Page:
Spitsbergen (formerly known as West Spitsbergen) is a Norwegian island, the largest island in the Svalbard archipelago, situated in the Arctic Ocean. The island of Spitsbergen covers approximately 39,044 sq km (15,075 sq miles). This name was also formerly applied to the entire archipelago of Svalbard and occasionally still is. It is around 450 km (280 miles) long and between 40 and 225 km (25 and 140 miles) wide. As Spitsbergen lies within the arctic circle, it is also one of the places in the world where, in June, the sun shines for 24 hours a day.
The name Spitsbergen means "jagged peaks" and was given by the Dutch explorer Willem Barents, who discovered the island while searching for the Northern Sea Route in 1596. However, this archipelago may have been known to Russian Pomor hunters as early as the 14th or 15th century, though solid evidence from before the 17th century is lacking. They concluded that the land they had found was a part of Greenland and, therefore, named it Grumant (Ãðóìàíò). The archipelago may also have been discovered by the Vikings/Norwegians in 1194. The name Svalbard is first mentioned in Icelandic sagas of the 10th and 11th centuries, but they may also refer to the Jan Mayen island or even Greenland.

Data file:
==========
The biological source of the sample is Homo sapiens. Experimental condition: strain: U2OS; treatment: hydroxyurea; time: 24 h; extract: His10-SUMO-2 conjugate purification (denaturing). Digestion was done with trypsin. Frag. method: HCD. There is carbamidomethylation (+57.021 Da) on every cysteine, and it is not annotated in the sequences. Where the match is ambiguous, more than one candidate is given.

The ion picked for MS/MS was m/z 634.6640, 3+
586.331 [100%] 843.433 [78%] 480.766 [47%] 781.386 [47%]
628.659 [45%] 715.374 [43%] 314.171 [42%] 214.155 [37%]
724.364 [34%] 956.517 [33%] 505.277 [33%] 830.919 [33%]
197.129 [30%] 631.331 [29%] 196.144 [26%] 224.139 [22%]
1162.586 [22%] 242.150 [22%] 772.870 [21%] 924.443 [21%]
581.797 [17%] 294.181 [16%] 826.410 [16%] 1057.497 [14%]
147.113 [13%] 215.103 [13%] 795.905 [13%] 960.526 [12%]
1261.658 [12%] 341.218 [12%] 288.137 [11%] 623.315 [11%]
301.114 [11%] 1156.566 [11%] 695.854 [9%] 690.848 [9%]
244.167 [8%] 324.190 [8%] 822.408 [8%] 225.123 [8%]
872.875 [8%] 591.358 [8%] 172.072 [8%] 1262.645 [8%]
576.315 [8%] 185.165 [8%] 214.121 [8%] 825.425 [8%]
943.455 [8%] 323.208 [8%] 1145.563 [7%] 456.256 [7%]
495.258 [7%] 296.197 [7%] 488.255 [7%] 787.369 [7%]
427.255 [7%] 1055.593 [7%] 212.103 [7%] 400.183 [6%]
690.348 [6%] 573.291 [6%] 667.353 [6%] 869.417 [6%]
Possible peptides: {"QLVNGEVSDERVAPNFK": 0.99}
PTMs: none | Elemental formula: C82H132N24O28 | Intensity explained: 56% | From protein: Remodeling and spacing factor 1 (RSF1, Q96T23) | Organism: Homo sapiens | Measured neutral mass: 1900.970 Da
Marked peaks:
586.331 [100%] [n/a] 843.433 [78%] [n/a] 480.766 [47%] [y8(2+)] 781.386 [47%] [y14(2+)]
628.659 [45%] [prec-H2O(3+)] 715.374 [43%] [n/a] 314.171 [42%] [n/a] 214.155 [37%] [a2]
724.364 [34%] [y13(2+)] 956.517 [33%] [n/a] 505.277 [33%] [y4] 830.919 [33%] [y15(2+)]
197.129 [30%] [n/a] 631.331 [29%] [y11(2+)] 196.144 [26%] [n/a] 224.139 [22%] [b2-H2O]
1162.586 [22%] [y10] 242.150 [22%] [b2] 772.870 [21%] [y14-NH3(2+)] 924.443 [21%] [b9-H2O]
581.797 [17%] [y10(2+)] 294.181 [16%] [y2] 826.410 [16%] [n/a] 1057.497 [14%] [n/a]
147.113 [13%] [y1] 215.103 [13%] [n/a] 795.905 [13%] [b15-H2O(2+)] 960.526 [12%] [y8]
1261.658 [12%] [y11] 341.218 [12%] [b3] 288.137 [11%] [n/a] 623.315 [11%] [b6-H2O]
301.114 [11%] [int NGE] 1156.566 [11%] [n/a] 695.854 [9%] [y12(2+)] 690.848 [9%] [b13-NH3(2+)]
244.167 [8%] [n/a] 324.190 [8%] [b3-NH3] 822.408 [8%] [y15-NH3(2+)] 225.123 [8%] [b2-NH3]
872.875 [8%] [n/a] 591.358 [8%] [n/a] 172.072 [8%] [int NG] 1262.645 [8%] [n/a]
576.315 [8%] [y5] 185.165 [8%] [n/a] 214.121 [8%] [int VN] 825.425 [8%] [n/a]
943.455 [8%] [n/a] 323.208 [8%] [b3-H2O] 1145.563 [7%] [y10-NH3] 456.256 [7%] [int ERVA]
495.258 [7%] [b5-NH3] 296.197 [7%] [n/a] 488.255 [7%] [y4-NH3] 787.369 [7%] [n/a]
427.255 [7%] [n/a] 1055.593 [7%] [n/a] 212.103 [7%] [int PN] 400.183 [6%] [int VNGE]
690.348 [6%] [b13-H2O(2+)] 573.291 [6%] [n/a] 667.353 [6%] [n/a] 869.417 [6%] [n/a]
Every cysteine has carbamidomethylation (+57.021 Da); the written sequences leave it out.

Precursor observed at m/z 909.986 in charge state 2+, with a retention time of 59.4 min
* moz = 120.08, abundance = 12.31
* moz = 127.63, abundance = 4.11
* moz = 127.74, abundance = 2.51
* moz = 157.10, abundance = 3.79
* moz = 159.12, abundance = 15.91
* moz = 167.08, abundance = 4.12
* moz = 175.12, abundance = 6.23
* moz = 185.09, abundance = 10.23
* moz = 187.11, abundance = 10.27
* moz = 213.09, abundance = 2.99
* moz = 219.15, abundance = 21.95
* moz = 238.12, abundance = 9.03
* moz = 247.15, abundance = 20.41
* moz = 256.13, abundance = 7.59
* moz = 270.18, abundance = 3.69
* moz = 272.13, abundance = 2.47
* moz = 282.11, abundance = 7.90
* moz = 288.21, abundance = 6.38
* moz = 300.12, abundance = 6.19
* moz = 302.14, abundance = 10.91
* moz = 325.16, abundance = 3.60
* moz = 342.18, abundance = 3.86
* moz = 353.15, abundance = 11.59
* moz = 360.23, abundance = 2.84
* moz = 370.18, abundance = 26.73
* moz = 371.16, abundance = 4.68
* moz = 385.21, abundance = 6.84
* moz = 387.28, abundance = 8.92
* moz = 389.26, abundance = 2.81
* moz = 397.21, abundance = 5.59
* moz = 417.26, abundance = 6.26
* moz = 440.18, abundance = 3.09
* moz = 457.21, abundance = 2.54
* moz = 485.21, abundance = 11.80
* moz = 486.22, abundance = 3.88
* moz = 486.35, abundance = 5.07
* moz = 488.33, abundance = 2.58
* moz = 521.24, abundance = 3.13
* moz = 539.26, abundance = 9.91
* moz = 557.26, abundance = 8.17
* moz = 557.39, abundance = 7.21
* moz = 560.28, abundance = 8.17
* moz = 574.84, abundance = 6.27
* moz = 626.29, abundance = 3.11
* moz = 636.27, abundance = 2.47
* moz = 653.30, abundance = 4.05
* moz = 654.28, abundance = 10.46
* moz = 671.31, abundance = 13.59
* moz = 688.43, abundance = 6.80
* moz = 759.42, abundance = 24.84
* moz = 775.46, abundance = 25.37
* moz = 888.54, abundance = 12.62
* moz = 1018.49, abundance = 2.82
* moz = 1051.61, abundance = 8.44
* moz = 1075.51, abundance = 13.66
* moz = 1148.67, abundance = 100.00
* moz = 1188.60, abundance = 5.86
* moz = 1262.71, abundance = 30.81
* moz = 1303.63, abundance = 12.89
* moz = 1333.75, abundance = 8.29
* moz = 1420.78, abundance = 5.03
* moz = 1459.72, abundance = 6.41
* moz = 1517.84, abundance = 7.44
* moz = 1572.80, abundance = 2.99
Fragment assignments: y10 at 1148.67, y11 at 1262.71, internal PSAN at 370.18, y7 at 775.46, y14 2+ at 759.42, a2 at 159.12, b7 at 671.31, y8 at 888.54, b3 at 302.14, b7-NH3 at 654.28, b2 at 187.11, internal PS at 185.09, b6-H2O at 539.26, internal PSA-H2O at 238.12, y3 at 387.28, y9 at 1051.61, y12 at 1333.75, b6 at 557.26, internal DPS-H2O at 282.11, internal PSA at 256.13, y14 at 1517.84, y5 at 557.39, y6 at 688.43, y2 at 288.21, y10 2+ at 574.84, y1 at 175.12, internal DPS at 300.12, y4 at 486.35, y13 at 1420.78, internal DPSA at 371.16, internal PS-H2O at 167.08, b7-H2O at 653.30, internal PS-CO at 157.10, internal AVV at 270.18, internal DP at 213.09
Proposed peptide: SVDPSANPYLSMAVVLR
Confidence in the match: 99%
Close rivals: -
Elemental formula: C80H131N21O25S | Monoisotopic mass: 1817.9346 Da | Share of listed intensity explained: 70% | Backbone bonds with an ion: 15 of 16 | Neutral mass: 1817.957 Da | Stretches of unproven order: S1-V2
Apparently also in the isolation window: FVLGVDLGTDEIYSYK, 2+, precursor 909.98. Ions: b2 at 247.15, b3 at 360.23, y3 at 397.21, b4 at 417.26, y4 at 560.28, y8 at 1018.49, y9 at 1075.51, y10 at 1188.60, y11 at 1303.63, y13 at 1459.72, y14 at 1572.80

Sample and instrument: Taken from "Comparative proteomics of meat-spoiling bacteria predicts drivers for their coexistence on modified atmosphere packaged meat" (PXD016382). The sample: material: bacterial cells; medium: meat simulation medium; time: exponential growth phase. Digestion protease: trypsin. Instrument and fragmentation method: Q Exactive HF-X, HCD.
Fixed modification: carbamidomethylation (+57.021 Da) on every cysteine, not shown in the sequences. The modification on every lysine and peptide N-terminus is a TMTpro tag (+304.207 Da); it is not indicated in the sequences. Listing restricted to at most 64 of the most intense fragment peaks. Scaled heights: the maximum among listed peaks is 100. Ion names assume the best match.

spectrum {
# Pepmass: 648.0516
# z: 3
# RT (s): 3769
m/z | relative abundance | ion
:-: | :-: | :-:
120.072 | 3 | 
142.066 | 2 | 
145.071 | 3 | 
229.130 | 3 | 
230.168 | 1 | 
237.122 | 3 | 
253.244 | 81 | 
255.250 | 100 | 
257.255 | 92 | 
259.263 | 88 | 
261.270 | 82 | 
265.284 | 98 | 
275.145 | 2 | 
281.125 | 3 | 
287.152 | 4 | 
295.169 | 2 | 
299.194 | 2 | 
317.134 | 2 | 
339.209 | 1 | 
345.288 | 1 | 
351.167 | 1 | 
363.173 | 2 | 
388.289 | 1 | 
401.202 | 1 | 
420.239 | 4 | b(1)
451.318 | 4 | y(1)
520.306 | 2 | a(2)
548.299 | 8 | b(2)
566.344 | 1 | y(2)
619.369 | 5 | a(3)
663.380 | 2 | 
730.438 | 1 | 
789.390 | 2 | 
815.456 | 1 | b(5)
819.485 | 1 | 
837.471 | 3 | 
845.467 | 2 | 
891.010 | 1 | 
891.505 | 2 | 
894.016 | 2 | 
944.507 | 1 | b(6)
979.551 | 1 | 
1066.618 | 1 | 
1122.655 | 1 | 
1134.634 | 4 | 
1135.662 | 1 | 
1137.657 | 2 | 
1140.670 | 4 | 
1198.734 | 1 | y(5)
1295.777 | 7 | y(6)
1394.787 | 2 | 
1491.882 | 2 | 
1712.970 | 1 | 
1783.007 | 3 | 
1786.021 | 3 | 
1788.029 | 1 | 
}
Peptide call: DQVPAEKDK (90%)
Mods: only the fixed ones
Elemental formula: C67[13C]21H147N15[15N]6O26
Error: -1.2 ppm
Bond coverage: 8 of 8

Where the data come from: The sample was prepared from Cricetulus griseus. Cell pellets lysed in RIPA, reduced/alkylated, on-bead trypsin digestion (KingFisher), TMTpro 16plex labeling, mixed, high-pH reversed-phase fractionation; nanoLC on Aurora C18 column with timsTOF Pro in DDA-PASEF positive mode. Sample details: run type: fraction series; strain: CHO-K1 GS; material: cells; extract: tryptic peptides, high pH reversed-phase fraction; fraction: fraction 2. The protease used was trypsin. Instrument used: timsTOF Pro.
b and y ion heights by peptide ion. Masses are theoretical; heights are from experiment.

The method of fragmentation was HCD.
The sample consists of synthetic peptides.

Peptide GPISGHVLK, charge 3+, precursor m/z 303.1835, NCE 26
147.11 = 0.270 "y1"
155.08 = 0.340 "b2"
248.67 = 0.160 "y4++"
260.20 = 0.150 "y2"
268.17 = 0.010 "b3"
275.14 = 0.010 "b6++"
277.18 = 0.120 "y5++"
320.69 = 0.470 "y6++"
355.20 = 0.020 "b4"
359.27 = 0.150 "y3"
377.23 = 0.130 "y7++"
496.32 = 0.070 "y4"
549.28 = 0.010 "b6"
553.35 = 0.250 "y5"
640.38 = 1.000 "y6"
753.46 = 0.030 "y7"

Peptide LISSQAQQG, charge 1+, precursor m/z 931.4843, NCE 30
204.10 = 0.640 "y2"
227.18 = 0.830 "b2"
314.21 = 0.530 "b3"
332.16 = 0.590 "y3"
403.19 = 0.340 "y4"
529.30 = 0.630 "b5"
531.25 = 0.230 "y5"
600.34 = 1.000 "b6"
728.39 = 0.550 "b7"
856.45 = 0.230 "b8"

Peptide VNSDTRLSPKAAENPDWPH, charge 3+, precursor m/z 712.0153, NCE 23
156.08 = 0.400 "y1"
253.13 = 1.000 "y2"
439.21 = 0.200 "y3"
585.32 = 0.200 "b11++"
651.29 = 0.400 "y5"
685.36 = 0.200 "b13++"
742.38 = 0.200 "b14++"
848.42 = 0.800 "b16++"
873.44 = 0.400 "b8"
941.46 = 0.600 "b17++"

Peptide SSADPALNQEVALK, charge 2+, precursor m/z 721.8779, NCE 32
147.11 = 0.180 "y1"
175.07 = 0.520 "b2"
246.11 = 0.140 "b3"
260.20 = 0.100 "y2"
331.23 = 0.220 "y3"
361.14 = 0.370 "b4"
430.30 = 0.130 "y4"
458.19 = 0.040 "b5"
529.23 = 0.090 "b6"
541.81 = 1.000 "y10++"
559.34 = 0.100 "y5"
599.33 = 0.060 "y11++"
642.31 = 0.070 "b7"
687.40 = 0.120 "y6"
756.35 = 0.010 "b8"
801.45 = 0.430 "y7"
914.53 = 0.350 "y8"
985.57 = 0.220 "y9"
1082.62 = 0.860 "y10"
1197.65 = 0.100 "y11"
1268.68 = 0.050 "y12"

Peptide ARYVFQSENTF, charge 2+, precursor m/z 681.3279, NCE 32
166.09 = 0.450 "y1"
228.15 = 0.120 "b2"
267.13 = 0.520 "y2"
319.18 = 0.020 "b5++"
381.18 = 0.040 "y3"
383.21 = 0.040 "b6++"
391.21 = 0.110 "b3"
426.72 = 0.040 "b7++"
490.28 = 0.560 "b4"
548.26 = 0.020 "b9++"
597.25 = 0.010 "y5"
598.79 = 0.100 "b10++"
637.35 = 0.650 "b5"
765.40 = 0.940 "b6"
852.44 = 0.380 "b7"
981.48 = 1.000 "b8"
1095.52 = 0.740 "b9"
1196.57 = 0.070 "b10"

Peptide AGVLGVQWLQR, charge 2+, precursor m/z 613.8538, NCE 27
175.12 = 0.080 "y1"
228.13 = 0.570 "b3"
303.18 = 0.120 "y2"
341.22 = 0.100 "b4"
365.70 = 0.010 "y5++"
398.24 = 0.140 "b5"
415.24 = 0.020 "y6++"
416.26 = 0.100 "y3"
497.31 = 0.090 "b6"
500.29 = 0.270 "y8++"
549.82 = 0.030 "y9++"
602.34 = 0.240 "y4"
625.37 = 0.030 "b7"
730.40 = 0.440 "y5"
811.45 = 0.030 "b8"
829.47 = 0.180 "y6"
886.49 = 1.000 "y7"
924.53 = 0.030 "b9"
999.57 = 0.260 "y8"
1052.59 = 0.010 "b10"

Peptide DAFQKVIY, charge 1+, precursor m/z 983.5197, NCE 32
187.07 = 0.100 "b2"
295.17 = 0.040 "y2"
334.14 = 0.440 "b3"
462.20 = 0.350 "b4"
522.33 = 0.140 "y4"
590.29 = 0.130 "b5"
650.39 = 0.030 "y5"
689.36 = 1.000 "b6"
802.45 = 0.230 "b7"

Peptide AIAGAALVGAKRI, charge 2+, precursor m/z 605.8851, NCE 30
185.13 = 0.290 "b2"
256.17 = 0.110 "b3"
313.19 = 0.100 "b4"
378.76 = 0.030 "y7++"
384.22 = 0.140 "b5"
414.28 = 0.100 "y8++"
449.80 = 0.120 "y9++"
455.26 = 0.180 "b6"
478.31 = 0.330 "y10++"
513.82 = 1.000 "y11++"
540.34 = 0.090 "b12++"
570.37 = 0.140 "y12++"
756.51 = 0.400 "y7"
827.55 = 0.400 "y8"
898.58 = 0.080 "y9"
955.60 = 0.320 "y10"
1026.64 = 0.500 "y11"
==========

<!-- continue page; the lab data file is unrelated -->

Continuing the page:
Spitsbergen is one of three inhabited islands in the archipelago, and according to the terms of the Svalbard Treaty, citizens of any of the signatory countries may settle in the archipelago. Currently, only Norway and Russia make use of this right. The largest settlement on Spitsbergen is the Norwegian town of Longyearbyen, while the second largest settlement is the Russian coal mining settlement of Barentsburg (which was sold by the Netherlands in 1932 to the Soviet company Arktikugol).
Other settlements on the island include the former Russian mining communities of Grumantbyen and Pyramiden (abandoned in 1961 and 1998, respectively), a Polish research station at Hornsundet, and the remote northern settlement of Ny Alesund.
By 2007, the Norwegian government is planning on building a $3 million "doomsday vault" on the island, which would house 10,000 seeds from various plants in case of nuclear war or sudden and severe ecological or environmental change. As reported by BBC News, the Norwegian government built this bank by hollowing out a cave on Spitsbergen and then putting in as many seeds as possible in the vault, with support from countries around the world. The proposed bank will have top security, blastproof doors and would have two airlocks. The amount of seeds deposited will depend on the number of countries participating in the project.
Graphic sourced with thanks from Go to Spitsbergen